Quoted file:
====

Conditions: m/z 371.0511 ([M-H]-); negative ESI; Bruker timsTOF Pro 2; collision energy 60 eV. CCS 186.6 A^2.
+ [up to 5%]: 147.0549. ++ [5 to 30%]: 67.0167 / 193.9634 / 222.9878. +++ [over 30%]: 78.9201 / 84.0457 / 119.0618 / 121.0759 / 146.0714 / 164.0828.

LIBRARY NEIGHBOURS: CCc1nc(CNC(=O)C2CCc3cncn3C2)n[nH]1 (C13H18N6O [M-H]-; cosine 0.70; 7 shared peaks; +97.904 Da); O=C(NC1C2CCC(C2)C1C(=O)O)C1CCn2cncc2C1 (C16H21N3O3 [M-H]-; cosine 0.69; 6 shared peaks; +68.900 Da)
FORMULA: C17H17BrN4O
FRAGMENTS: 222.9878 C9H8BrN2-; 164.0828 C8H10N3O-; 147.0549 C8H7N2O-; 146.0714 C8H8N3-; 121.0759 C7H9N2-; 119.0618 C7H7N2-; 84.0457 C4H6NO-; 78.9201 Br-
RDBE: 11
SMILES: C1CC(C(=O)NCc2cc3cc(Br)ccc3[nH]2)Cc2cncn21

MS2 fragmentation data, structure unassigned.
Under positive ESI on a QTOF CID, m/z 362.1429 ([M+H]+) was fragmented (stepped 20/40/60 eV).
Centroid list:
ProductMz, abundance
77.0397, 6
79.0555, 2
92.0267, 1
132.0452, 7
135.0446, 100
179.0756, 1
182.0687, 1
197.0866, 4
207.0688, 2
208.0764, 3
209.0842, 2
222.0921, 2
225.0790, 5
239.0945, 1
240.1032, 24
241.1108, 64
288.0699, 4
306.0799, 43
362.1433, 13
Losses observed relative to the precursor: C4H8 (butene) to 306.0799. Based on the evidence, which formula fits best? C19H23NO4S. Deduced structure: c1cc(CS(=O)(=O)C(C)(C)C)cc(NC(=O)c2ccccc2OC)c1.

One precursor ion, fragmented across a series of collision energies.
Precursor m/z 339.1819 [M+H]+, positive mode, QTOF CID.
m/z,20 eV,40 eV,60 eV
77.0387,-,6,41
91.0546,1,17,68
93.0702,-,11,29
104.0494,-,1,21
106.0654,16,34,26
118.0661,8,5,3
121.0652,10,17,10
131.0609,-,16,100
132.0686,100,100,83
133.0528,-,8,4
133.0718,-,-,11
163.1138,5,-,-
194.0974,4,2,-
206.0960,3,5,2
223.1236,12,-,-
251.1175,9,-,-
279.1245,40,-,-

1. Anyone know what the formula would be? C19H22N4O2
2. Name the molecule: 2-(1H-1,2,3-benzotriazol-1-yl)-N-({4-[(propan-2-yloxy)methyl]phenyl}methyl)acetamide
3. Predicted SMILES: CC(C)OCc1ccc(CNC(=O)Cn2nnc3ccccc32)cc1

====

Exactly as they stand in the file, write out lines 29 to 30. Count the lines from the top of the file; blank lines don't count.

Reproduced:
306.0799, 43
362.1433, 13